IRS Issues Additional Guidance on PPP Loan Expenses Deductibility
In November 2020, the U.S. Treasury Department and IRS released guidance that clarified the tax treatment of Paycheck Protection Program (PPP) loan expenses. Here’s what HR teams and small businesses need to know about this latest update.
Refresher: What is the PPP?
Passed in March 2020, the Paycheck Protection Program (PPP) is part of the Coronavirus Aid, Relief, and Economic Security (CARES) Act. The federal loan program was designed to help struggling small businesses that were impacted by the COVID-19 pandemic.
The PPP issued Small Business Administration (SBA) loans from the beginning of the national emergency until August 2020. Combined, Congress set aside $669 billion in forgivable loans for applicable American companies.
One of the key promises in the PPP was that the SBA would forgive loans “if all employee retention criteria are met, and the funds are used for eligible expenses.” In June 2020, President Trump signed the Paycheck Protection Program Flexibility Act (PPPFA), which made several adjustments to the PPP, namely to ease certain restrictions and help more companies qualify for forgiveness.
How Does the New Ruling Apply to PPP Funds?
In a press release issued in November 2020, the U.S. Treasury Department and IRS clarified the tax treatment for expenses businesses incur with PPP loans that have not yet been forgiven.
The announcement stated that for applicable businesses, these expenses are not deductible if the business reasonably believes the PPP loan will be forgiven in the future. This applies to PPP loans that were issued in 2020 but have yet to be forgiven by the end of the year even if the business hasn’t yet filed for forgiveness. The same release encouraged these businesses to file for forgiveness as soon as possible.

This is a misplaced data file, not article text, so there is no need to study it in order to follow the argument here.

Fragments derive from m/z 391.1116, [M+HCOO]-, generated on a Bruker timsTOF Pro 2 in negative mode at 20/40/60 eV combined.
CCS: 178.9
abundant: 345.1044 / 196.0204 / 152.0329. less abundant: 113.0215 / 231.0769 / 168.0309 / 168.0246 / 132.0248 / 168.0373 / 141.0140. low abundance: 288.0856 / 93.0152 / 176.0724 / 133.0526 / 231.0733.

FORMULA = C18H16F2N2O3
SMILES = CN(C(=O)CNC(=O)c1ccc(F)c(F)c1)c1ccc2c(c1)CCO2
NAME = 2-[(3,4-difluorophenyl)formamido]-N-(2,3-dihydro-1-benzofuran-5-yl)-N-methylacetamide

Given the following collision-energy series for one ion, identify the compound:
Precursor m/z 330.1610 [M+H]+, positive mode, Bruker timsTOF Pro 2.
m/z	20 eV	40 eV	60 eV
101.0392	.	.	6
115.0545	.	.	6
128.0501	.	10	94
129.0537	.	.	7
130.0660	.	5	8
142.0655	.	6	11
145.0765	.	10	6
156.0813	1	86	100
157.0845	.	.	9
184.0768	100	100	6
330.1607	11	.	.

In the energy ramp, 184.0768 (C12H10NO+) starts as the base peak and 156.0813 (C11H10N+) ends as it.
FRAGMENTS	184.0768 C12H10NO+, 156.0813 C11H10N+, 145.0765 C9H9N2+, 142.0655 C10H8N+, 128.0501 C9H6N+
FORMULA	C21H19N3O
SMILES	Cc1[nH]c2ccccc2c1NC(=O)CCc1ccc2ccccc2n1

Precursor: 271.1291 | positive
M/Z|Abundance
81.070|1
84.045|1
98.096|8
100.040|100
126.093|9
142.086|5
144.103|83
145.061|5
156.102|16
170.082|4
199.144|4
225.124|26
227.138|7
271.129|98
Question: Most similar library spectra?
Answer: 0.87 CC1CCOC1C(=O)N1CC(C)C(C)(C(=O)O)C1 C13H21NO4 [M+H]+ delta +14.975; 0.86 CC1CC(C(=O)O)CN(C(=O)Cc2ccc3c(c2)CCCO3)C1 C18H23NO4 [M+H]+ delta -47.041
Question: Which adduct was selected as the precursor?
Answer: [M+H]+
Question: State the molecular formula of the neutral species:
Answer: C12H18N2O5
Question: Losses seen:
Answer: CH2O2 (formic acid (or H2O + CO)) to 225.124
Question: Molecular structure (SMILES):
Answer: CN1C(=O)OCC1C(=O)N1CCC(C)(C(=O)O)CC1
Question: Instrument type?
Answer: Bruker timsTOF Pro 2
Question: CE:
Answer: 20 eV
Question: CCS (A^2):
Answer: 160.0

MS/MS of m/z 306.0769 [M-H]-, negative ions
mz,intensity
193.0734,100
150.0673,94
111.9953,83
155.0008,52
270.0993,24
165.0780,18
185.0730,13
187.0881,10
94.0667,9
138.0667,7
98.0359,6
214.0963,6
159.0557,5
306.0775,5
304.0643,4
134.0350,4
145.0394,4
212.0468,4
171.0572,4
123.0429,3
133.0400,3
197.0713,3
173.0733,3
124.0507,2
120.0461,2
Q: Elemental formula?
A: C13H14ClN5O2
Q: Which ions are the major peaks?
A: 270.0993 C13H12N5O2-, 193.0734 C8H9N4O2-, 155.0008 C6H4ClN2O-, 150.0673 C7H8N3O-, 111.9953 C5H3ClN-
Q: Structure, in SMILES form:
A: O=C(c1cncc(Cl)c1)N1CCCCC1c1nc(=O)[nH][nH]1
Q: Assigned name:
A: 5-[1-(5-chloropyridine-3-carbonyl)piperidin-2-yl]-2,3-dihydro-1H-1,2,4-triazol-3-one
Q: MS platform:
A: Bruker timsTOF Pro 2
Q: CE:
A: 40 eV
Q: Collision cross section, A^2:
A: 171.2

With this in mind, the announcement confirmed that if a PPP loan is expected to be forgiven and is not, applicable expenses can be deducted. Read the full ruling here.
What Else Should Employers Know?
As employers and HR teams prepare for the end of the year and 2021, countless businesses likely have a key question in mind: When can we safely return to normal?
U.S. pharmaceutical companies have made promising strides in the development of coronavirus vaccines and may begin shipping doses to high-risk populations as soon as mid- to late-December 2020. However, for most American employers outside the healthcare and home care industries, employees won’t have access to the vaccine until well into 2021.
Aside from COVID-19, employers should use the following HR calendar to properly prepare for 2021, including key tax and reporting dates as well as federal holidays. Additionally, HR teams should consider company culture trends and fast-growing benefits trends to watch in the new year—both of which can help build and sustain a strong workforce.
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